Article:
1973 Harry H. Goode Memorial Award Recipient
"For his major contributions to the computing profession's scientific understanding of complex information processing systems in the areas of computer programming systems and the understanding of human thought processes, and for his pioneering work and leadership in research in artificial intelligence, psychology and computer science, and for his many contributions to advanced digital programming, programming language development, computer architecture, and his important contributions to scientific literature, and for his continued leadership and outstanding work in training and educating young people for careers in computer science."
Newell was a graduate student at Princeton University during 1949-1950 when he studied mathematics. Due to his early exposure to a new field known as game theory and the experiences from the study of mathematics, he was convinced that he would prefer "a combination of experimental and theoretical research to pure mathematics" (Simon). Soon after, he left Princeton and joined the RAND Corporation in Santa Monica where he worked for "a group that was studying logistics problems of the Air Force" (Simon). His work with Joseph Kruskal led to the creation of two theories: A Model for Organization Theory and Formulating Precise Concepts in Organization Theory. Newell eventually earned his PhD from the now Tepper School of Business at Carnegie Mellon with Herbert Simon serving as his advisor.
Afterwards, Newell "turned to the design and conduct of laboratory experiments on decision making in small groups" (Simon). He was dissatisfied, however, with the accuracy and validity of their findings produced from small-scale laboratory experiments. He joined with fellow RAND teammates John Kennedy, Bob Chapman, and Bill Biel at an Air Force Early Warning Station to study organizational processes in flight crews. They received funding from the Air Force in 1952 to build a simulator that would enable them to examine and analyze the interactions in the cockpit related to decision-making and information-handling. From these studies, Newell came to believe that information processing is the central activity in organizations.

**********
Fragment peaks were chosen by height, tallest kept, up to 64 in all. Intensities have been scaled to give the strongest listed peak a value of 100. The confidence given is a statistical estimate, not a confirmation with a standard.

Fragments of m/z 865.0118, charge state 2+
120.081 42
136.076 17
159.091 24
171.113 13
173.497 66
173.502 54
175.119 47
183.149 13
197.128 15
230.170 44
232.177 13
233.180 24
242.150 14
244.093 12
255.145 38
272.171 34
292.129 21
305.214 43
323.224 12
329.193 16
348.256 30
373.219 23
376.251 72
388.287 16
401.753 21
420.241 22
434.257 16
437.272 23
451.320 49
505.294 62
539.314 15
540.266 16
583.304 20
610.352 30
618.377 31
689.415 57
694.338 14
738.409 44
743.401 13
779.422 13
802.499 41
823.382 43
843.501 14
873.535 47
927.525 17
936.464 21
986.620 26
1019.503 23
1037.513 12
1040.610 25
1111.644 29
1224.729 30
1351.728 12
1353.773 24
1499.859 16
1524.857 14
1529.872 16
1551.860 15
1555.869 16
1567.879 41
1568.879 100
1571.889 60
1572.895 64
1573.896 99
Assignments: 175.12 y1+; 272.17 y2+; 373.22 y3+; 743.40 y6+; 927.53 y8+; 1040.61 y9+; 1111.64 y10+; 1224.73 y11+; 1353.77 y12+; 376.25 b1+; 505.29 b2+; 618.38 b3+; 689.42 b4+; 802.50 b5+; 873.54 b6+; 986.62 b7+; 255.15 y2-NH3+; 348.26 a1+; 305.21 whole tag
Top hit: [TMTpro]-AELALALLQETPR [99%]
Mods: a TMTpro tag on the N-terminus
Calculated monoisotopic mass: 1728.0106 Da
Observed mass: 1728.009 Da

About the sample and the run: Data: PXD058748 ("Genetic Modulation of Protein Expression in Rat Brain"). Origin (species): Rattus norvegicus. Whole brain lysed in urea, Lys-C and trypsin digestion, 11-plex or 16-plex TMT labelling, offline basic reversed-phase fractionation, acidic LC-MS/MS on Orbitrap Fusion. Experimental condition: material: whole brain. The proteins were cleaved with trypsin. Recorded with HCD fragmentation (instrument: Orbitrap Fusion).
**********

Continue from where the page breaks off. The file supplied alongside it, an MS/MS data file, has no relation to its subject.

In September 1954, Newell enrolled in a seminar where Oliver Selfridge "described a running computer program that learned to recognize letters and other patterns" (Simon). This was when Allen came to believe that systems may be created and contain intelligence and have the ability to adapt. With this in mind, Allen, after a couple months, wrote in 1955 The Chess Machine: An Example of Dealing with a Complex Task by Adaptation, which "outlined an imaginative design for a computer program to play chess in humanoid fashion" (Simon).
His work came to the attention of economist (and future nobel laureate) Herbert Simon, and, together with programmer J. C. Shaw, they developed the first true artificial intelligence program, the Logic Theorist. Newell's work on the program laid the foundations of the field. His inventions included: list processing, the most important programming paradigm used by AI ever since; the application of means-ends analysis to general reasoning (or "reasoning as search"); and the use of heuristics to limit the search space.
They presented the program at the Dartmouth conference of 1956, an informal gathering of researchers who were interested in simulating intelligence with machines. The conference, now widely considered the "birth of artificial intelligence", was enormously influential and those who attended became the leaders of AI research for the next two decades, Newell included.
Newell and Simon formed a lasting partnership. They founded an artificial intelligence laboratory at Carnegie Mellon University and produced a series of important programs and theoretical insights throughout the late fifties and sixties. This work included the General Problem Solver, a highly influential implementation of means-ends analysis, and the physical symbol systems hypothesis, the controversial philosophical assertion that all intelligent behavior could be reduced the kind of symbol manipulation that Newell's programs demonstrated.
Newell's work culminated in the development of a cognitive architecture known as Soar and his unified theory of cognition, published in 1990.